The colored vinyl in the middle is the decorative part of the sheet. It’s the red, blue glitter, or glow-in-the-dark that you’re trying to have show on your underlying fabric. It’s the whole point of using heat transfer vinyl!
The heat-activate adhesive (or "hot melt") on the bottom of the sheet is what makes the beautiful vinyl permanently stick to your substrate. It's like an insert for a hot glue gun. At room temperature it isn’t sticky, but heat it up and let it cool and then VOILA-- adhesion!
Varieties of HTV
Heat transfer vinyl comes in many different varieties and each variety comes in different styles. We’ll talk about a few of these.
Polyurethane or "PU"
The most popular type of heat transfer vinyl is made from polyurethane, so it’s sometimes called “PU” for short. PU HTV can come in any color and it has a smooth finish. It’s on the thinner side so it’s great for designs involving fine details, but it can also be used as an everyday HTV.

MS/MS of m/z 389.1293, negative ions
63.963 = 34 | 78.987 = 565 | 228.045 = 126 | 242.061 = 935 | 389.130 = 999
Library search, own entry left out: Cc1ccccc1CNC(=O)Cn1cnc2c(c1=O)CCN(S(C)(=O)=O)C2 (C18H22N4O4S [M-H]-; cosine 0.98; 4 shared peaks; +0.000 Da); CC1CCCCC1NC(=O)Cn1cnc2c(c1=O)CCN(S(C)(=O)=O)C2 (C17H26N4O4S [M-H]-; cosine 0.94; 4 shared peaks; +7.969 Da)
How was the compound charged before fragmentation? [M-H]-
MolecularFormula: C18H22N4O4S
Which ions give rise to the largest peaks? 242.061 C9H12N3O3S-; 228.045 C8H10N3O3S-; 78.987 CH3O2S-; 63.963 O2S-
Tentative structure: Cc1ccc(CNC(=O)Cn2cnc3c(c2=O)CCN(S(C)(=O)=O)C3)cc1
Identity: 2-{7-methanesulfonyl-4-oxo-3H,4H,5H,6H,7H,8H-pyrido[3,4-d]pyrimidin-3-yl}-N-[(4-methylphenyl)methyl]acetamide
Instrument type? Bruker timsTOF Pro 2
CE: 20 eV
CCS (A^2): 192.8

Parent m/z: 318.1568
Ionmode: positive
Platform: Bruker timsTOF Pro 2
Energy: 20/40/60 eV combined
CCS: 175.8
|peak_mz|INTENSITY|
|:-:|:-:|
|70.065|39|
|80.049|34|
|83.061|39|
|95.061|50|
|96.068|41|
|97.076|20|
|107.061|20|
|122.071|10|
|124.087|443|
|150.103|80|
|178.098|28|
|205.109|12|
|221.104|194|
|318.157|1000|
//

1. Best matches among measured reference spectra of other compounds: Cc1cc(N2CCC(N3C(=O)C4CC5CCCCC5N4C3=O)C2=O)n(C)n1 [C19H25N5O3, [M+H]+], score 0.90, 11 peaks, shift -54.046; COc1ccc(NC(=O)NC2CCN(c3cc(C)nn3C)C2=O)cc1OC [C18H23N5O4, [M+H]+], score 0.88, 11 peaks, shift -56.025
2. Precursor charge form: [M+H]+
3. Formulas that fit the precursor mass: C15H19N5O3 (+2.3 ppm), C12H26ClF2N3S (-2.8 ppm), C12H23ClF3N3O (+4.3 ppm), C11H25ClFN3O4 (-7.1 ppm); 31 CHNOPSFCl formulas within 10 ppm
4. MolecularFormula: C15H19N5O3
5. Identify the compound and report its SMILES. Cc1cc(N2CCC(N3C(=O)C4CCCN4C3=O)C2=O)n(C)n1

PVC heat transfer vinyl is very similar to PU HTV. It comes in the same variety of colors and it also has a similarly smooth finish. The main difference between the two varieties is that PVC is thicker than PU. For that reason, PVC is not as good for thin detailed designs, but it is better for things like lettering or numbering on athletic apparel.
Rozzy Crafts does not currently offer PVC HTV and frankly there's no brand being offered out there that we know well enough to recommend.
One of the most fun varieties of HTV available, glitter vinyl is a terrific way to add sparkle to your designs. As you would expect, the surface of the final glitter vinyl is a little rougher than that of regular PU or HTV.
Rozzy Crafts offers a fun 18-Sheet Glitter HTV Starter Pack.